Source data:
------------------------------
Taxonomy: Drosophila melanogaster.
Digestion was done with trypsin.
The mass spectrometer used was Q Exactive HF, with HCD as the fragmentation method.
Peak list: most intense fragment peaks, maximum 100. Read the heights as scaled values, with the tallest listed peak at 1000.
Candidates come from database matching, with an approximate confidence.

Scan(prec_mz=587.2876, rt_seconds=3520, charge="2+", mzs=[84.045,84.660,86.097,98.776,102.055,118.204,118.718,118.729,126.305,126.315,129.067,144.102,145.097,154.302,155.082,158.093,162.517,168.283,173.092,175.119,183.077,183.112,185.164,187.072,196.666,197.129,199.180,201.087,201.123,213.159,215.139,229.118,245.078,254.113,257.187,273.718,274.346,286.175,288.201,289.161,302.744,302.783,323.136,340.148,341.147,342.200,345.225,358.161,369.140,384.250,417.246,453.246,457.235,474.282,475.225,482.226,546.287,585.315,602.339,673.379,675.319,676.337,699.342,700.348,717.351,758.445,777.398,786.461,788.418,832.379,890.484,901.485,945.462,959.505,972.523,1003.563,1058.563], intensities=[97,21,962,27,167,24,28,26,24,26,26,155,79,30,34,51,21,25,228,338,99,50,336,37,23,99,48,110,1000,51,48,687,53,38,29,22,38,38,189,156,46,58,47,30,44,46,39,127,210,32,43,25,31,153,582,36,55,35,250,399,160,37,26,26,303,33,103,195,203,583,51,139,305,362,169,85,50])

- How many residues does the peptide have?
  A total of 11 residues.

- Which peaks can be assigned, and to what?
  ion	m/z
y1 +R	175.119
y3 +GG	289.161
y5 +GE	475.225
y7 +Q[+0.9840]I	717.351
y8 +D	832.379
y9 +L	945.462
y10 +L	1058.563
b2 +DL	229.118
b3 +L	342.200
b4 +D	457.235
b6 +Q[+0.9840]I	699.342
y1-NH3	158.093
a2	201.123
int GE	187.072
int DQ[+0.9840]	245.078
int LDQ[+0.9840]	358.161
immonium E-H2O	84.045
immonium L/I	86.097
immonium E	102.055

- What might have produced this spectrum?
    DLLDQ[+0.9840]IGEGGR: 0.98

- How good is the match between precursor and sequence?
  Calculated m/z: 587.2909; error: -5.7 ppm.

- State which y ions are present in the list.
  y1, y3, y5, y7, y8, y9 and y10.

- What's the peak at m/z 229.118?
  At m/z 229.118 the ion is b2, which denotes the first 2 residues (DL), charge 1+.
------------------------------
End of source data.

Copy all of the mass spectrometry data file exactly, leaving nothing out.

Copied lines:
Taxonomy: Drosophila melanogaster.
Digestion was done with trypsin.
The mass spectrometer used was Q Exactive HF, with HCD as the fragmentation method.
Peak list: most intense fragment peaks, maximum 100. Read the heights as scaled values, with the tallest listed peak at 1000.
Candidates come from database matching, with an approximate confidence.

Scan(prec_mz=587.2876, rt_seconds=3520, charge="2+", mzs=[84.045,84.660,86.097,98.776,102.055,118.204,118.718,118.729,126.305,126.315,129.067,144.102,145.097,154.302,155.082,158.093,162.517,168.283,173.092,175.119,183.077,183.112,185.164,187.072,196.666,197.129,199.180,201.087,201.123,213.159,215.139,229.118,245.078,254.113,257.187,273.718,274.346,286.175,288.201,289.161,302.744,302.783,323.136,340.148,341.147,342.200,345.225,358.161,369.140,384.250,417.246,453.246,457.235,474.282,475.225,482.226,546.287,585.315,602.339,673.379,675.319,676.337,699.342,700.348,717.351,758.445,777.398,786.461,788.418,832.379,890.484,901.485,945.462,959.505,972.523,1003.563,1058.563], intensities=[97,21,962,27,167,24,28,26,24,26,26,155,79,30,34,51,21,25,228,338,99,50,336,37,23,99,48,110,1000,51,48,687,53,38,29,22,38,38,189,156,46,58,47,30,44,46,39,127,210,32,43,25,31,153,582,36,55,35,250,399,160,37,26,26,303,33,103,195,203,583,51,139,305,362,169,85,50])

- How many residues does the peptide have?
  A total of 11 residues.

- Which peaks can be assigned, and to what?
  ion	m/z
y1 +R	175.119
y3 +GG	289.161
y5 +GE	475.225
y7 +Q[+0.9840]I	717.351
y8 +D	832.379
y9 +L	945.462
y10 +L	1058.563
b2 +DL	229.118
b3 +L	342.200
b4 +D	457.235
b6 +Q[+0.9840]I	699.342
y1-NH3	158.093
a2	201.123
int GE	187.072
int DQ[+0.9840]	245.078
int LDQ[+0.9840]	358.161
immonium E-H2O	84.045
immonium L/I	86.097
immonium E	102.055

- What might have produced this spectrum?
    DLLDQ[+0.9840]IGEGGR: 0.98

- How good is the match between precursor and sequence?
  Calculated m/z: 587.2909; error: -5.7 ppm.

- State which y ions are present in the list.
  y1, y3, y5, y7, y8, y9 and y10.

- What's the peak at m/z 229.118?
  At m/z 229.118 the ion is b2, which denotes the first 2 residues (DL), charge 1+.